December 11, 2009

UK: An elderly population can be an asset – if we act now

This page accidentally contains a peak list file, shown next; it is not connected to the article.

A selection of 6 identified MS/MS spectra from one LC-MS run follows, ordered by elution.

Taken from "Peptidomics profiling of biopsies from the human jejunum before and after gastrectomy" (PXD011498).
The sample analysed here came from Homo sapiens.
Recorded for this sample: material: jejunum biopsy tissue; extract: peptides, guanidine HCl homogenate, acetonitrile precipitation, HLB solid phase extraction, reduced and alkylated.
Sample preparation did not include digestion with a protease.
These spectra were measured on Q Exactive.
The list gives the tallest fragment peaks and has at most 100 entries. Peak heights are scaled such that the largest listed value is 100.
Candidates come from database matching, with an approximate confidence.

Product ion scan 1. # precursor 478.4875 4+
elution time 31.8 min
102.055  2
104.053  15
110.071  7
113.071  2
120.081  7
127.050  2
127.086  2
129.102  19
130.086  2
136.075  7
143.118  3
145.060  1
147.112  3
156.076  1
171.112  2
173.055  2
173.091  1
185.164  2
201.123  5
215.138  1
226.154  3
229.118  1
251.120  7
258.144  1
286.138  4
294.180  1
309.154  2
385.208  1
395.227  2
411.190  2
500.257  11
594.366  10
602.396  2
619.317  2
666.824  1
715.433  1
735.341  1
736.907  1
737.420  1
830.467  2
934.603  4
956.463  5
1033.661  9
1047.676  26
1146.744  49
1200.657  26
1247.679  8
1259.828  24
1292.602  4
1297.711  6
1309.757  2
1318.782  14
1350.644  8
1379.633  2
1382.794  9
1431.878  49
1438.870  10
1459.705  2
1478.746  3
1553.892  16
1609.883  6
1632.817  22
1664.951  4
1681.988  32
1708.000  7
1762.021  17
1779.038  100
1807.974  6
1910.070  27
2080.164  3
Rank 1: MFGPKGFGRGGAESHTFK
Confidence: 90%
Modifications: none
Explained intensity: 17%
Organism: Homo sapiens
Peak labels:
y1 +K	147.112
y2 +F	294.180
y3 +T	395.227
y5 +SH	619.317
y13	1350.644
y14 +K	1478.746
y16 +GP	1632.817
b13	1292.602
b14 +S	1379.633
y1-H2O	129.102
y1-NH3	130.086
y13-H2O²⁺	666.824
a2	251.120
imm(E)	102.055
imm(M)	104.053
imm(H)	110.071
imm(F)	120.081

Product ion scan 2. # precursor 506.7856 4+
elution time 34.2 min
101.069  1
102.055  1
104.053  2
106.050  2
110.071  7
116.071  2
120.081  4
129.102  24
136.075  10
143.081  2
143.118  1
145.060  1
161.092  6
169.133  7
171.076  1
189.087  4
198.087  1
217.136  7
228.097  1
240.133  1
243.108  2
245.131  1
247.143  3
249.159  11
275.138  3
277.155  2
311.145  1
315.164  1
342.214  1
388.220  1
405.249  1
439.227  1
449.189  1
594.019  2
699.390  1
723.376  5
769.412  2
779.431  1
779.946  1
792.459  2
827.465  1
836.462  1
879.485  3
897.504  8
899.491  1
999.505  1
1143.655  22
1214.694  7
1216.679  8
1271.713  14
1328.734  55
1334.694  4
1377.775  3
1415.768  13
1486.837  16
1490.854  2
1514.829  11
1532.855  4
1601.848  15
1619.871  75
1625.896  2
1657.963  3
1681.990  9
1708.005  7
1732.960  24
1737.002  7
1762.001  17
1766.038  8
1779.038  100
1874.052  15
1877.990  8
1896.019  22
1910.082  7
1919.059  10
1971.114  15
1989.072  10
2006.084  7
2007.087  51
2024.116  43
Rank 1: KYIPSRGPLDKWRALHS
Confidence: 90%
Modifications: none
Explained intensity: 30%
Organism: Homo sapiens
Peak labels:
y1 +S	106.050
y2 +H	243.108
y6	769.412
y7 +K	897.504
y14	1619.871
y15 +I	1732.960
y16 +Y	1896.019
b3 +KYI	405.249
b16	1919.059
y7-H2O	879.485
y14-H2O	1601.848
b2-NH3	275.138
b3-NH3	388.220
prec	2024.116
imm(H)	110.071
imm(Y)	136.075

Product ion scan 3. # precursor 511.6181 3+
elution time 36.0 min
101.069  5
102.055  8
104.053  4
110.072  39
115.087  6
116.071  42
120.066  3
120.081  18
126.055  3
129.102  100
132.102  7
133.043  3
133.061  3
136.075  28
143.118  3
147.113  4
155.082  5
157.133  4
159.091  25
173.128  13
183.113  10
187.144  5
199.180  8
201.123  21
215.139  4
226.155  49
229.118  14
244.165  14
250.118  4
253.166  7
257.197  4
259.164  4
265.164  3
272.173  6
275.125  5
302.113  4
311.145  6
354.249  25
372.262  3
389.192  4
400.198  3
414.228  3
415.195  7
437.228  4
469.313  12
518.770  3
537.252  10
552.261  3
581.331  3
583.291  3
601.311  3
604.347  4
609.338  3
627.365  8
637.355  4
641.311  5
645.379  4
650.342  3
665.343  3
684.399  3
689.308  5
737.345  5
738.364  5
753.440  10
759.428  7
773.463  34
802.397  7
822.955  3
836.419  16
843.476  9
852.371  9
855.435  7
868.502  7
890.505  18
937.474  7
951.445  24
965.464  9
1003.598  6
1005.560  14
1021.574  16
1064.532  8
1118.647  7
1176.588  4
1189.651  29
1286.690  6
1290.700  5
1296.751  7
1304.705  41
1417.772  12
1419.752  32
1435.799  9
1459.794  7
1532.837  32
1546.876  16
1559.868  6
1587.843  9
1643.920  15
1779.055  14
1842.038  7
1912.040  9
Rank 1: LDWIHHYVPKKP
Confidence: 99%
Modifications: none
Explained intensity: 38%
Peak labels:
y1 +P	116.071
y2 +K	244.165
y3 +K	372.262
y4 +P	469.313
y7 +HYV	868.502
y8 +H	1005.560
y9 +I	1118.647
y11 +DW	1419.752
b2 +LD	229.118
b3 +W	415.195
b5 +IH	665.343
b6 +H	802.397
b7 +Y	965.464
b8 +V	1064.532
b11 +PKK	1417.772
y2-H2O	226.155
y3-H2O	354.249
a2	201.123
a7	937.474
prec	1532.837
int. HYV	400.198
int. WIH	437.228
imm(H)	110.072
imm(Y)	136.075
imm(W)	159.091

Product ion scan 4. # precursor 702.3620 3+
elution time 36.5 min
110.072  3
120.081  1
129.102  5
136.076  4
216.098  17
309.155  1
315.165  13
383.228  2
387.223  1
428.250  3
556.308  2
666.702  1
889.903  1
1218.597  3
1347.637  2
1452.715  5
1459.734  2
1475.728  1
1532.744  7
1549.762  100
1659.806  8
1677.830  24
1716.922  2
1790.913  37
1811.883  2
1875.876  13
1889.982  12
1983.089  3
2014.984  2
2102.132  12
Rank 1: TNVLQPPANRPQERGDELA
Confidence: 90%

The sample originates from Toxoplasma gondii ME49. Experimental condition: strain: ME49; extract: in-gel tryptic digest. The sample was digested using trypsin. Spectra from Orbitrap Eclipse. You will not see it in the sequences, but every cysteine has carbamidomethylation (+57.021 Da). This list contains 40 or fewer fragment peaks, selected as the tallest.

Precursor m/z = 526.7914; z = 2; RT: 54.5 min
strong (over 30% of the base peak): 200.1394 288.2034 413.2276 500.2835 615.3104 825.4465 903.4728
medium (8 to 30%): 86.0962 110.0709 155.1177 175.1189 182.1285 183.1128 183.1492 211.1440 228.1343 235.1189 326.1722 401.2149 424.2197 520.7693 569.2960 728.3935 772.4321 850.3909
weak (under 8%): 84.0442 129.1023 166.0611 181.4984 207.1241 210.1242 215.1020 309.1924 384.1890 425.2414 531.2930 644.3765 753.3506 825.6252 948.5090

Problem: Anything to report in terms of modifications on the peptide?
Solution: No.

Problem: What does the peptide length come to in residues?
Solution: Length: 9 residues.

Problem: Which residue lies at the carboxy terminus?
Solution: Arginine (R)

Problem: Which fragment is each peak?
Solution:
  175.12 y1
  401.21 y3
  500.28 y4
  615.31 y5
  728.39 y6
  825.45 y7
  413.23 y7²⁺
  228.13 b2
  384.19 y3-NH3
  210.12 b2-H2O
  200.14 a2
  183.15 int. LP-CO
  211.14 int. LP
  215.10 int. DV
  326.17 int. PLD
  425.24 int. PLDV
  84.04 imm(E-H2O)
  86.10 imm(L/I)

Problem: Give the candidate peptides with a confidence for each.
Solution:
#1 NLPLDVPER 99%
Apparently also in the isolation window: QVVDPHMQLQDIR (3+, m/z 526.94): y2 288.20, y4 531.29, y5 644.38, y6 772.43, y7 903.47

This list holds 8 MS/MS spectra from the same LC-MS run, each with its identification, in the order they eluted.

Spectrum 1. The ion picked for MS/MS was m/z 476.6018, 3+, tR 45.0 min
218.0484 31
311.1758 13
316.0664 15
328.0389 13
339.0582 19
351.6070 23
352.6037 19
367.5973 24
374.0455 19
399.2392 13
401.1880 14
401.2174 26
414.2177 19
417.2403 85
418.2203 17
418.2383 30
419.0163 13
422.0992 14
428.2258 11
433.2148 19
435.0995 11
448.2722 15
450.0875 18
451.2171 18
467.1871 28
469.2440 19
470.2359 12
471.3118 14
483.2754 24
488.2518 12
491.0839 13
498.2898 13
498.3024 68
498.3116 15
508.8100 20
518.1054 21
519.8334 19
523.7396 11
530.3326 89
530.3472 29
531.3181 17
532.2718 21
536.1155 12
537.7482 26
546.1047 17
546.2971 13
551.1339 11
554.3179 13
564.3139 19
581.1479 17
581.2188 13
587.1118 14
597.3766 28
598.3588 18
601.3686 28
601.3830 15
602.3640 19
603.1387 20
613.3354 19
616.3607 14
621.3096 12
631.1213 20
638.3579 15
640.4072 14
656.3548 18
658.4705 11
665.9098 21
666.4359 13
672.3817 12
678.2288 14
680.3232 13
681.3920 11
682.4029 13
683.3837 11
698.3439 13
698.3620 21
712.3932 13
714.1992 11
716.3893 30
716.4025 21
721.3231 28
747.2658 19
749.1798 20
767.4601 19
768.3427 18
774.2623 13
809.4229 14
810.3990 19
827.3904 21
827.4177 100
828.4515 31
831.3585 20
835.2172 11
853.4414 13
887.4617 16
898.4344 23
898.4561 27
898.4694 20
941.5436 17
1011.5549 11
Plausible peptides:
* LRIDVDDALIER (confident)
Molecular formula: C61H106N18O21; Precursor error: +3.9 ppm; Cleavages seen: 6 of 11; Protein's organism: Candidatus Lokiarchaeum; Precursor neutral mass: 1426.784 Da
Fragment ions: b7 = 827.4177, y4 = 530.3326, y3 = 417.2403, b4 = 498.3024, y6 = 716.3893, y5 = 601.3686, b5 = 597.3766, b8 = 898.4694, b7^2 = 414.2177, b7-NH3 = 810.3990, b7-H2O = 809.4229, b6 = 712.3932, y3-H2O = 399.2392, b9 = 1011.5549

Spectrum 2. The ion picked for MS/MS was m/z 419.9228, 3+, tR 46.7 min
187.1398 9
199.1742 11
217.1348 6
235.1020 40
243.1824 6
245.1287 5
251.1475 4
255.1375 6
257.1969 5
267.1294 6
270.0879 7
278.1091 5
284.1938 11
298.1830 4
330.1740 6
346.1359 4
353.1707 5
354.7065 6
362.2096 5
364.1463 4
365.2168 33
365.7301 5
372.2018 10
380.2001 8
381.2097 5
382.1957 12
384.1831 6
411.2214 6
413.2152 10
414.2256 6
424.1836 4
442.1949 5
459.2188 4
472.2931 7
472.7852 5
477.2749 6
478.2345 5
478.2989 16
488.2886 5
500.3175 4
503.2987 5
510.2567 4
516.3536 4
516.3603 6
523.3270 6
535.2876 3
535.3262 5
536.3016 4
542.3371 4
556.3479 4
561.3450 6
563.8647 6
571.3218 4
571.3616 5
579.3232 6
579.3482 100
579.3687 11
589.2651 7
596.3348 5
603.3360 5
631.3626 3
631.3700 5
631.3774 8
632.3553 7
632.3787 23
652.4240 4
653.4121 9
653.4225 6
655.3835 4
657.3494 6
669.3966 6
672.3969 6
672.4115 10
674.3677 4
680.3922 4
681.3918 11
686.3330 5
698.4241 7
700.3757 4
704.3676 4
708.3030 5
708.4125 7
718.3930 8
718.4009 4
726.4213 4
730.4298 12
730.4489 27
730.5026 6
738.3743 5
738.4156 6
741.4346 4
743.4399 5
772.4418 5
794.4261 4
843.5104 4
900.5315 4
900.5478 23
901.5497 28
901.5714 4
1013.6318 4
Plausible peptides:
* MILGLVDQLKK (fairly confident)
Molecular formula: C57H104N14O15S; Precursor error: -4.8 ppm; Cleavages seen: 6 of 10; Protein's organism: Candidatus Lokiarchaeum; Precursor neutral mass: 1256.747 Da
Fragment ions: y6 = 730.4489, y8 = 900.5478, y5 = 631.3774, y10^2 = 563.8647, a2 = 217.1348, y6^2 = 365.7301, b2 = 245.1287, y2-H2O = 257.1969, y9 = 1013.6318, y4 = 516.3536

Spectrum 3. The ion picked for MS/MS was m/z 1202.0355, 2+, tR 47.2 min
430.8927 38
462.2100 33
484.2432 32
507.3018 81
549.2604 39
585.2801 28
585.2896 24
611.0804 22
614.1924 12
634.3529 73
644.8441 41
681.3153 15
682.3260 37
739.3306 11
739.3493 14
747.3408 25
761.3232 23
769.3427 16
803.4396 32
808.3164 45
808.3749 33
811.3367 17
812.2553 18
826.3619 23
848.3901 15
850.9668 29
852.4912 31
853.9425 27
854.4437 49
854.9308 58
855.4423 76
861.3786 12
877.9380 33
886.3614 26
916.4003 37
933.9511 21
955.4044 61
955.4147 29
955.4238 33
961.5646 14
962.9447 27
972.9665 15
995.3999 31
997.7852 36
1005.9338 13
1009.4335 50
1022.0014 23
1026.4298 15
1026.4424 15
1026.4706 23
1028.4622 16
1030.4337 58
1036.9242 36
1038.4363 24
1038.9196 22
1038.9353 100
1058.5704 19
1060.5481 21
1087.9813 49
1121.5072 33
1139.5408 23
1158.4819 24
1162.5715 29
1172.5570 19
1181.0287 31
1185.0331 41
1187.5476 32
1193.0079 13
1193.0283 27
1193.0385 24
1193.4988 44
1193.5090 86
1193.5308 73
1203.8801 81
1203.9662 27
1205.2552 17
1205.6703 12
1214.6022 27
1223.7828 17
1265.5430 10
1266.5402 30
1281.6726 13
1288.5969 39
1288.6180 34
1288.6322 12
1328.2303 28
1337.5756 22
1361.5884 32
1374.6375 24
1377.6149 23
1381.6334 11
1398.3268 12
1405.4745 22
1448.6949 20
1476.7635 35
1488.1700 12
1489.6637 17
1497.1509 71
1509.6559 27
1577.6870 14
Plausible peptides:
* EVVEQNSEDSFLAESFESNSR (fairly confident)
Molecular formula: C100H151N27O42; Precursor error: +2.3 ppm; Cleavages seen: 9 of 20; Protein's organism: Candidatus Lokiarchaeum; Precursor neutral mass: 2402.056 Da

. LEEDS, England / The Yorkshire Post / Opinion / December 11, 2009 By Richard Kemp NEXT month, I will have a life- changing event. For the first time I will become a grandpa. Like all such events it gives you the opportunity to take stock and think what you want to achieve and do with the rest of your life. Like everyone else, I hope that when I come to retire in 10 years I will be able to have at least 20 years of good health with enough money in my pocket to enjoy my time off, the company of my lovely wife and the joy of grandchildren (if there are more than one). Photo courtesy: The Liverpool Daily Post But this will not be the reality of life for most people. There will be three million additional people over the age of 65 in 15 years' time. At some stage at least half of us (yes, it includes me as well) will need social or health support. Some will need help only briefly but many intensively. As the number of elderly increases, so, too, do the number of people who are frail in either mind or body. Too many people have not saved or could not save enough for retirement. For them, the last 20 years of their life will be one of penny-pinching and making do. The massive increase in the number of elderly presents both an opportunity and challenge for society. Living longer should be a good thing. Let's celebrate the fact, let's look at the rich gifts of time, experience and patience that older people can give to society either formally through volunteering and "committee" work or informally as input into strong families and strong communities. However, unless we face up to the challenges of the increase, we will not take the benefit of the opportunities. None of the political parties nationally is really looking in detail at the situation. The reason for this is simple to ascertain – the cost. If we are to carry on doing things the way we do now, then we will need to be spending at least another £23bn a year in real terms on this by 2025. In reality, it should be more. We already know that we are not spending enough and that services are clearly slipping behind demand. If this presents a challenge for politicians, it is not a challenge that we alone should bear. This is a problem for everyone in society. My Mum is now 89. Fortunately, she still is in reasonable health and is fiercely independent. She has had three bad "dos" in hospital over the years but in true elderly spirit tells me when I ask how she is: "Mustn't grumble." I do not believe that it is the state that should be primarily responsible for looking after Mum. That is the job of my sister and me. The job of the state is to help us help her for as long as we can and then for us to help the state help her when we cannot. So the same challenge must go out to four different groups of people; the Government, local and national; the voluntary sector who both represent and provide services to the elderly; the private sector who increasingly provide residential care and other services; and ultimately the citizen. The challenges are clear: How much can we pay and how much should we pay for the increased number of people? What should be the balance between taxation and income assessment? Can we devise new products or services (particularly using ICT) to change the way we do things? Can we create new relationships between the four sets of partners to fill the gaps and expand provision? And those challenges must be debated now and debated by everyone. At the moment, too many promises are being made by some politicians for the amount that they are prepared to put in to the pot. If we are not to put £23bn in, we need to change the expectations that people have from the Government, find new ways of doing things or find new sources of money. I am not a pessimist in this matter. I believe that there are ways in which we can change the "kit, cash and culture" of social and health care to do things better. I do believe that most people do want to look after the elderly in their family and their community. I do believe that most elderly people want to be as independent for as long as they can. But the debate must be had. In the meantime, beware of politicians making uncosted promises before an election that they cannot deliver after one. In the meantime, I will continue to be incredibly nice to my own three children – just to be on the safe side. [rc] Richard Kemp is a Lib Dem councillor in Liverpool and deputy chairman of the Local Government Association. ©2009 Johnston Press Digital Publishing